In the recent “Cash for Clunkers” program, policy-makers wanted to boost car sales and reduce fuel consumption. But, the average increase in fuel economy was relatively modest (a jump of 15 to 24 miles per gallon on average). Was this program worth it?
At first glance, it would seem as though small gains in fuel efficiency would likely have little impact on fuel consumption. This is because the “miles-per-gallon” rating is highly misleading. People commonly think that for every increase in m.p.g., there should be an equal decrease in the amount of gas consumed in a certain distance. But this is not the case.
In fact, jumping from 10 to 20 mpg saves more gas than going from 20 to 40 mpg. How is this possible? As described by Richard Larrick and Jack Soll in a June 2008 article in Science, there is actually a non-linear relationship between gas consumption and fuel efficiency.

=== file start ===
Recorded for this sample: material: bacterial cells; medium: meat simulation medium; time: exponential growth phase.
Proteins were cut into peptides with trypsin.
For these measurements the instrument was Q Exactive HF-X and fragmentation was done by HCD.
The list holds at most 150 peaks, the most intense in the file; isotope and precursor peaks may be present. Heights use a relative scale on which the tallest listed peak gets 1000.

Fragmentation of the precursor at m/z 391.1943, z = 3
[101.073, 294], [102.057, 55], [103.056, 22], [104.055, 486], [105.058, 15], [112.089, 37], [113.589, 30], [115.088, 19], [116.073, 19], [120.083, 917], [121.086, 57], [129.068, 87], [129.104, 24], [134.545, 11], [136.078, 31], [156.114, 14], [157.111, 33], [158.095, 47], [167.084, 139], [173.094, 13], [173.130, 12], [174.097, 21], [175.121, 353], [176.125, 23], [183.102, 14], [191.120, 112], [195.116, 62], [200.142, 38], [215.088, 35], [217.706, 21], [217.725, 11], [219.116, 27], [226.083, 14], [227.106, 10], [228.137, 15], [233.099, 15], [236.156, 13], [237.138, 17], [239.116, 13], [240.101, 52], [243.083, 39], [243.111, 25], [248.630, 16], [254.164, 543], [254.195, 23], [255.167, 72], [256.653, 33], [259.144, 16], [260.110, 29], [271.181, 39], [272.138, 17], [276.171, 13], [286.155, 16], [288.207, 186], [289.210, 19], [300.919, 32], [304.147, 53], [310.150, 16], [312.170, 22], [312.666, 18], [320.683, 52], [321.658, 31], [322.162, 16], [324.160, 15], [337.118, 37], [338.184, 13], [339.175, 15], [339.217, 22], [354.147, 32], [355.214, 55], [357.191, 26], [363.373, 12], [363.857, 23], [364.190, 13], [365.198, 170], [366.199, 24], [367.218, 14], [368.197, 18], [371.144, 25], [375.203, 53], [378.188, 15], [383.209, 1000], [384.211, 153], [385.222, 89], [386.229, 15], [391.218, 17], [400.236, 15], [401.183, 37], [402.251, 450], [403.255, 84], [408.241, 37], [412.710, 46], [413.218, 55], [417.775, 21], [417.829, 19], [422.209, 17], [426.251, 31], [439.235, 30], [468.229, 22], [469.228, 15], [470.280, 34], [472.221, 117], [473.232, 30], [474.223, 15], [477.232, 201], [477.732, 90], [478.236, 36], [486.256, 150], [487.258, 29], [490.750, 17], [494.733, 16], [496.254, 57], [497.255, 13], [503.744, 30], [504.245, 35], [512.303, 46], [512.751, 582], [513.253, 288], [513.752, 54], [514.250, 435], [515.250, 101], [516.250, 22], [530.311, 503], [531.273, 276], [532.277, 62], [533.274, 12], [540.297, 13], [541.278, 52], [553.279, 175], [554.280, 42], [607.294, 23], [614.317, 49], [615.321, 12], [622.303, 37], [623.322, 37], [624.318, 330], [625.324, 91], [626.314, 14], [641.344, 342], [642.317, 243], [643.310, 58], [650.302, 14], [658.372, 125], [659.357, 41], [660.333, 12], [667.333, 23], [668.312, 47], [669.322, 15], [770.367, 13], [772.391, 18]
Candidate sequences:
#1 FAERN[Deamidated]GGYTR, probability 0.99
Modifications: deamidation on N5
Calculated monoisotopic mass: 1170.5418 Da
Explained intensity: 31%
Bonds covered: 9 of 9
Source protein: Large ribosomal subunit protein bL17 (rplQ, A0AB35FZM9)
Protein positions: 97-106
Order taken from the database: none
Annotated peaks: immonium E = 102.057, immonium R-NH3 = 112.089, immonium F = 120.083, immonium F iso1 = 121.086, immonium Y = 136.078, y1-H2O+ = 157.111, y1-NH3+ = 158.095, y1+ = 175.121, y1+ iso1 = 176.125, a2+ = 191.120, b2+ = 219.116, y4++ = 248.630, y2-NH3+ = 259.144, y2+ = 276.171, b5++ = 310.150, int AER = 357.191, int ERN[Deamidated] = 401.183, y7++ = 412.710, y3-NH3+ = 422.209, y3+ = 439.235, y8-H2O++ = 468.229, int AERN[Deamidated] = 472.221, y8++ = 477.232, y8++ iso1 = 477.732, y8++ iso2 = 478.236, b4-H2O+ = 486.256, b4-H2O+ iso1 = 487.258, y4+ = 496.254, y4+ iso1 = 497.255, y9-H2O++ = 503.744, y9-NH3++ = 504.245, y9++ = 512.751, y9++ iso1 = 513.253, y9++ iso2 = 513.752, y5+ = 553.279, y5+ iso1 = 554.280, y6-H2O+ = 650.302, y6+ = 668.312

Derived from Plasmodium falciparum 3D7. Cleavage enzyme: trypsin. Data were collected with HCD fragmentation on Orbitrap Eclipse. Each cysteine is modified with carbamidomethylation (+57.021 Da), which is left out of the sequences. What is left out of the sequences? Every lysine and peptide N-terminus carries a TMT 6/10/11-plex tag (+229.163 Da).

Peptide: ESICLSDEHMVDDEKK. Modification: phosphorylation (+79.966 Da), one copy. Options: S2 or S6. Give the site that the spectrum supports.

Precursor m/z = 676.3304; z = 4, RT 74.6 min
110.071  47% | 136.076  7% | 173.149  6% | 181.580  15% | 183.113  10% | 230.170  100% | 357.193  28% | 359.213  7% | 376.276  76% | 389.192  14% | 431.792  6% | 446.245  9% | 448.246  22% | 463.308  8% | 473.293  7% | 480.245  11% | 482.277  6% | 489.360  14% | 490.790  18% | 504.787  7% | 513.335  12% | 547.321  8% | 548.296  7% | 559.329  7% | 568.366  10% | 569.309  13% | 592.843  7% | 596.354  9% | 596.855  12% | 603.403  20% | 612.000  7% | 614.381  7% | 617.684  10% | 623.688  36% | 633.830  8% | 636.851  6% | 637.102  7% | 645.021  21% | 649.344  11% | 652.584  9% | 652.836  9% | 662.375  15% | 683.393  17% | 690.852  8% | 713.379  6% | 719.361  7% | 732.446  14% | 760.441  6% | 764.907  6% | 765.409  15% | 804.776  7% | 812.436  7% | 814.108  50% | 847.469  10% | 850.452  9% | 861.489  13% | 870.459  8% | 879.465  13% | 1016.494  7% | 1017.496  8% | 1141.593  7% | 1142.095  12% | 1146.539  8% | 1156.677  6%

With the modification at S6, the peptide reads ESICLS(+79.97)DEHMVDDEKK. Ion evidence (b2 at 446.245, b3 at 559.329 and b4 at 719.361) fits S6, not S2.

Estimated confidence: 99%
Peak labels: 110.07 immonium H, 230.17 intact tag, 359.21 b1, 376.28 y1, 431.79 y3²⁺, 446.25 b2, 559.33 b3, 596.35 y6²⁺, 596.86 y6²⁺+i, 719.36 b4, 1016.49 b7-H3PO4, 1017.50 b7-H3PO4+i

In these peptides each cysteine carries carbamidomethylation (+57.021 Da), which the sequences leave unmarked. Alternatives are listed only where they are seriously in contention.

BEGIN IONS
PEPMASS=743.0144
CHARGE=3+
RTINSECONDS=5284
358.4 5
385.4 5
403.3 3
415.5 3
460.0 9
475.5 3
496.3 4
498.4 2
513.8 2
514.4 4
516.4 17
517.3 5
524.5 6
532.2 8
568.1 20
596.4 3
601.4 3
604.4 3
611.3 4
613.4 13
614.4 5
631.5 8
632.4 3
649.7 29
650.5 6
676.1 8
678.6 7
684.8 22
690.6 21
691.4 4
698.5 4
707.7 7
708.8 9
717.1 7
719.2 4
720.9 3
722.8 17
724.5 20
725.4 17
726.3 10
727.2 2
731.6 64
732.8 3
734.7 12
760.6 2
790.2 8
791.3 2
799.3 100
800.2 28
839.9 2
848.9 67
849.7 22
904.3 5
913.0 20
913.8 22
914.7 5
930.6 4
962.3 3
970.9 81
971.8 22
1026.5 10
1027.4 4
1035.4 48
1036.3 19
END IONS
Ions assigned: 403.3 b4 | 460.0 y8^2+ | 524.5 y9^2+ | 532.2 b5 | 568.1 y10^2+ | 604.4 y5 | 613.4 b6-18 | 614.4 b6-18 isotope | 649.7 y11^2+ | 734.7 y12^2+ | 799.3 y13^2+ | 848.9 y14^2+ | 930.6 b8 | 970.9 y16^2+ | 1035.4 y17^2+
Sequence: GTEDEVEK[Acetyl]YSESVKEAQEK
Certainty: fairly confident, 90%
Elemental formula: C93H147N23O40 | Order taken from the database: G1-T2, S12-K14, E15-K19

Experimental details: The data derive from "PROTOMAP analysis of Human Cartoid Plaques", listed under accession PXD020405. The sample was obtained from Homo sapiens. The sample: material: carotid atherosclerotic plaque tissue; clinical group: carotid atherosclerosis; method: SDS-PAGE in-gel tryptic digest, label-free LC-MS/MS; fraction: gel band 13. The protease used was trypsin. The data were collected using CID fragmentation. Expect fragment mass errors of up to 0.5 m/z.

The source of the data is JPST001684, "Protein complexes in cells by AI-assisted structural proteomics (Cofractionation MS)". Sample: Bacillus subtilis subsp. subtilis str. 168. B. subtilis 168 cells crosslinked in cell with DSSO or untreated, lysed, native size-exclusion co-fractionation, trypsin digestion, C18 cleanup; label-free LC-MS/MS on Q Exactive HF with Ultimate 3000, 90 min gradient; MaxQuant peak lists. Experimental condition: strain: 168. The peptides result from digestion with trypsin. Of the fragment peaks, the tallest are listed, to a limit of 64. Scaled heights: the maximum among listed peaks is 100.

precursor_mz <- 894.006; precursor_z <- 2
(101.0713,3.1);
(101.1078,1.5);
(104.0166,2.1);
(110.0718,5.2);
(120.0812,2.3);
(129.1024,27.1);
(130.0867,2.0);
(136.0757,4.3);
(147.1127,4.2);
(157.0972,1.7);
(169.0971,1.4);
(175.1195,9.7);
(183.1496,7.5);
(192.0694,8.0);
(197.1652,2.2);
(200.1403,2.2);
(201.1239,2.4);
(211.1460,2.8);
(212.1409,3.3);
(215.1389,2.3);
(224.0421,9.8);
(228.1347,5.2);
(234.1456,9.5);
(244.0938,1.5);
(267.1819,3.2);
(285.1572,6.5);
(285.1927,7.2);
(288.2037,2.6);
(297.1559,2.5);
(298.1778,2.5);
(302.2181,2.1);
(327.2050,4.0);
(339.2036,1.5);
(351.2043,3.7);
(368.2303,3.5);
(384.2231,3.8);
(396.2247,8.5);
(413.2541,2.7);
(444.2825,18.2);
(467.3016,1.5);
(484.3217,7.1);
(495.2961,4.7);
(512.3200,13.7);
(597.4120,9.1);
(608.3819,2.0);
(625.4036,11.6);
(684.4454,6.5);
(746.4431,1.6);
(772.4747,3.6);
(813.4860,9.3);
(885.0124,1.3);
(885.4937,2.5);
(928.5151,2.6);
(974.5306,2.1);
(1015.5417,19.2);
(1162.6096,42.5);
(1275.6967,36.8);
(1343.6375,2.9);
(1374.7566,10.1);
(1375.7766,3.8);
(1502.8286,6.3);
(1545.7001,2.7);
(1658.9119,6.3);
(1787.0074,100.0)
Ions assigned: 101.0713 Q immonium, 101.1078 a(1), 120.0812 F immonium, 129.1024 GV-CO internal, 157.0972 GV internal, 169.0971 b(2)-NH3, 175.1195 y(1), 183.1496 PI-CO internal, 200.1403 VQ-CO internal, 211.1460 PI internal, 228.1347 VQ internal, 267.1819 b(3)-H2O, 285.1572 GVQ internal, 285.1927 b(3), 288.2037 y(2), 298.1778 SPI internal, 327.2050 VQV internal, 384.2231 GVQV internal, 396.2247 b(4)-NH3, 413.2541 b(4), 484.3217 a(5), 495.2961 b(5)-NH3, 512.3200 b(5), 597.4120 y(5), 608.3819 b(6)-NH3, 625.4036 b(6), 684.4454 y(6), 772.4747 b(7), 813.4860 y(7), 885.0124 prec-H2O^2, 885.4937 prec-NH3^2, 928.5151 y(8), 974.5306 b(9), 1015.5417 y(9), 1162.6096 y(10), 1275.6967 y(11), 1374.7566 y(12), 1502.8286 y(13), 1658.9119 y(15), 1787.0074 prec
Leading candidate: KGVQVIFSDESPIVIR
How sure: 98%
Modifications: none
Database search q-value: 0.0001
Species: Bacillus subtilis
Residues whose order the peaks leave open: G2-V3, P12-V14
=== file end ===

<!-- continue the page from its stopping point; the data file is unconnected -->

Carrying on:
Claudia Bode, Education Director at the Center for Environmentally Beneficial Catalysis (CEBC), read this article and shared it with high school science teachers who were doing research at CEBC.
“I was so surprised by it,” said Bode. “I just couldn’t believe that small improvements in the least fuel efficient vehicles could really make that much of a difference. We thought this would make a great lesson for students.”
Bode and two of the high school teachers, including Carolyn Pearson (left) and Alan Gleue (right) created a new case study based on this real-world issue. The case and related teaching materials were peer-reviewed and published on the National Center for Case Study Teaching in Science website.
“It’s very useful to have materials to help people learn this math so that they’ll do it automatically,” said Larrick.
“I have used this case study twice with my physics classes,” said Alan Gleue, Lawrence High School physics teacher and co-author of the case. “It really helps reinforce graphing and data analysis concepts.”
Larrick and Soll, “The MPG Illusion,” Science 20 June 2008: 1593-1594.